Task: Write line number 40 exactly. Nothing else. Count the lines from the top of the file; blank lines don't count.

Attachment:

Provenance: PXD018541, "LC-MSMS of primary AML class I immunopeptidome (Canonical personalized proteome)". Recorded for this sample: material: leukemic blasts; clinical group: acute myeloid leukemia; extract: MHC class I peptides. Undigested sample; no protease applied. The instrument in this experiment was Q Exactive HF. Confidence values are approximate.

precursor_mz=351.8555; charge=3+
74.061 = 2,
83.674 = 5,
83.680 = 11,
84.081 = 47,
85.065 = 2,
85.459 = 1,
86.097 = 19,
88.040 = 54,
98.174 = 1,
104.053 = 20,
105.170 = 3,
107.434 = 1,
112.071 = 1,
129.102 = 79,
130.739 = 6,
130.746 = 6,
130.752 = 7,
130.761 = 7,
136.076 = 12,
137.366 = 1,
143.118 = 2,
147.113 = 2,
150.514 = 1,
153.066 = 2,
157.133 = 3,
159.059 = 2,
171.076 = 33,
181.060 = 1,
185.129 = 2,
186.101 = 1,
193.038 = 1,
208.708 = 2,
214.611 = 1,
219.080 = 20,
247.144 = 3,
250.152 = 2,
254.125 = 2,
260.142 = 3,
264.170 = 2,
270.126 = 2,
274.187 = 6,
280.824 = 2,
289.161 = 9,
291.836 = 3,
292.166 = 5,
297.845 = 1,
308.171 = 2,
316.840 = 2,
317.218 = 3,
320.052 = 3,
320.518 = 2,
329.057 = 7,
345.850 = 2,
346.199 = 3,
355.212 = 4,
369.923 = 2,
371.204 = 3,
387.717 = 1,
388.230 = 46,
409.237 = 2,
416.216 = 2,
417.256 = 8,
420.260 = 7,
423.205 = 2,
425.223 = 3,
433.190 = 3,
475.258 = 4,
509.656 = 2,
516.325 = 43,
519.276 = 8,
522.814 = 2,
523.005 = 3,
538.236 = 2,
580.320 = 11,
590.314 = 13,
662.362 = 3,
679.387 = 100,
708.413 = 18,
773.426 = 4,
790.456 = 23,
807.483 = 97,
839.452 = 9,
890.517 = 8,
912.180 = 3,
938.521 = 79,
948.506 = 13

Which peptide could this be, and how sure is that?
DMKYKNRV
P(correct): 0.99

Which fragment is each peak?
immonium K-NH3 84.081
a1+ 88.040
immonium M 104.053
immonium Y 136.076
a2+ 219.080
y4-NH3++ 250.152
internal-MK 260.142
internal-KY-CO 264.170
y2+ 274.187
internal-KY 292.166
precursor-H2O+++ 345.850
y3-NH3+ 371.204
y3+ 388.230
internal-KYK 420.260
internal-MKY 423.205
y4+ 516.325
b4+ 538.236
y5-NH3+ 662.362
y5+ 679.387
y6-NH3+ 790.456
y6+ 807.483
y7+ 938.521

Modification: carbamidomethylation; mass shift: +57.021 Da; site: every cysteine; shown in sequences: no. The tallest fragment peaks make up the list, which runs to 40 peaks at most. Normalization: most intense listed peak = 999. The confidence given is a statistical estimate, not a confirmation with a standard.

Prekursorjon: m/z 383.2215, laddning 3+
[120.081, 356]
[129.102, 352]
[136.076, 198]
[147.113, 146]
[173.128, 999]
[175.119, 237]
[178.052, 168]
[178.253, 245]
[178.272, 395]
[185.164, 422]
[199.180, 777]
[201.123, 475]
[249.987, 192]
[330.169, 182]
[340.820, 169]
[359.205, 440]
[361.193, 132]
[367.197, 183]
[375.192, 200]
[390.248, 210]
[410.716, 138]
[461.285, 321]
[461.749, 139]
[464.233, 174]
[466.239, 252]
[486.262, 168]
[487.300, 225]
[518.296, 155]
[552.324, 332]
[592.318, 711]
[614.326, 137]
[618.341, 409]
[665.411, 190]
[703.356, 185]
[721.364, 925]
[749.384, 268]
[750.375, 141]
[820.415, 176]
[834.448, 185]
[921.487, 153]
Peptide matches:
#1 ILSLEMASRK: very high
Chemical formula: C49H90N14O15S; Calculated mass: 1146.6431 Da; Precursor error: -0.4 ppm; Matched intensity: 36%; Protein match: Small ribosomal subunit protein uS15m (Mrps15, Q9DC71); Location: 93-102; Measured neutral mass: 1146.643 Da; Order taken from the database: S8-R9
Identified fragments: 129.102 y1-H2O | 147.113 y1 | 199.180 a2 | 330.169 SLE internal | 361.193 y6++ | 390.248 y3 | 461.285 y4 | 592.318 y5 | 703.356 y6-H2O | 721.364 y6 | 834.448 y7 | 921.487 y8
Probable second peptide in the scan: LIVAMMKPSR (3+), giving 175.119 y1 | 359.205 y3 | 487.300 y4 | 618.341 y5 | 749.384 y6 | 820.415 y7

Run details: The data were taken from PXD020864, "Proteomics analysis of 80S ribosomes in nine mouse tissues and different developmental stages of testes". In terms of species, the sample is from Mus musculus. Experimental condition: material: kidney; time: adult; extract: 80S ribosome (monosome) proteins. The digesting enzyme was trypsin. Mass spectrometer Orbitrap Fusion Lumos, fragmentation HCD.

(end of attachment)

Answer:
260.142 = 3,